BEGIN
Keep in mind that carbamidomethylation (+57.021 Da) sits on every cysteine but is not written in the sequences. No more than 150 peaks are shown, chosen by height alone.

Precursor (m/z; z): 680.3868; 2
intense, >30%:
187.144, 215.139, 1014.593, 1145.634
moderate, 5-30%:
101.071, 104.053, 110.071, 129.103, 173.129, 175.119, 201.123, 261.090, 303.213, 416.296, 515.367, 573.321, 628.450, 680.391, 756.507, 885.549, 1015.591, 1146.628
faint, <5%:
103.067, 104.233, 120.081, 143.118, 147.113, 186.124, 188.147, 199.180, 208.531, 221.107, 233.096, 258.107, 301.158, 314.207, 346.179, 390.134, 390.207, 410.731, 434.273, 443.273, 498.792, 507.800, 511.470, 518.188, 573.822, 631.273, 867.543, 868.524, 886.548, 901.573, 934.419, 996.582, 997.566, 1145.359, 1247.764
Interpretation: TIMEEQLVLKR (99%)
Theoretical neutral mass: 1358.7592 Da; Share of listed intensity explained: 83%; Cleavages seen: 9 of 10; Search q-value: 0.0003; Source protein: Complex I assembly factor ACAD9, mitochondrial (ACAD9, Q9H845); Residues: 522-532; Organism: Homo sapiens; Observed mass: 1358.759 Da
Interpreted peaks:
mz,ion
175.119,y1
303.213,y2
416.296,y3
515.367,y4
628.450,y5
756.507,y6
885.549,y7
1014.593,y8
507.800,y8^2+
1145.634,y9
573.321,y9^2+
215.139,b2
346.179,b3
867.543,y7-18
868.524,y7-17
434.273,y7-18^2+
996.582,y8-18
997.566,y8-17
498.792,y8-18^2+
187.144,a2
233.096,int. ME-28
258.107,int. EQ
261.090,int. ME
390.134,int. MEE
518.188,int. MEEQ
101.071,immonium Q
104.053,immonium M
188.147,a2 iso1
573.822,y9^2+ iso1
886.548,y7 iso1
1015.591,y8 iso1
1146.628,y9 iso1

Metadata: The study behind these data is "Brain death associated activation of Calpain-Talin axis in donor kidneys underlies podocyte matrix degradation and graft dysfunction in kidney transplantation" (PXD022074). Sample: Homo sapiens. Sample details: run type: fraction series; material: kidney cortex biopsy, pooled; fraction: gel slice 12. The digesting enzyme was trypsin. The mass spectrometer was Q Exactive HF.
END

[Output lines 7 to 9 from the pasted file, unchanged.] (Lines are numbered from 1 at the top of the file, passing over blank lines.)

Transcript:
faint, <5%:
103.067, 104.233, 120.081, 143.118, 147.113, 186.124, 188.147, 199.180, 208.531, 221.107, 233.096, 258.107, 301.158, 314.207, 346.179, 390.134, 390.207, 410.731, 434.273, 443.273, 498.792, 507.800, 511.470, 518.188, 573.822, 631.273, 867.543, 868.524, 886.548, 901.573, 934.419, 996.582, 997.566, 1145.359, 1247.764
Interpretation: TIMEEQLVLKR (99%)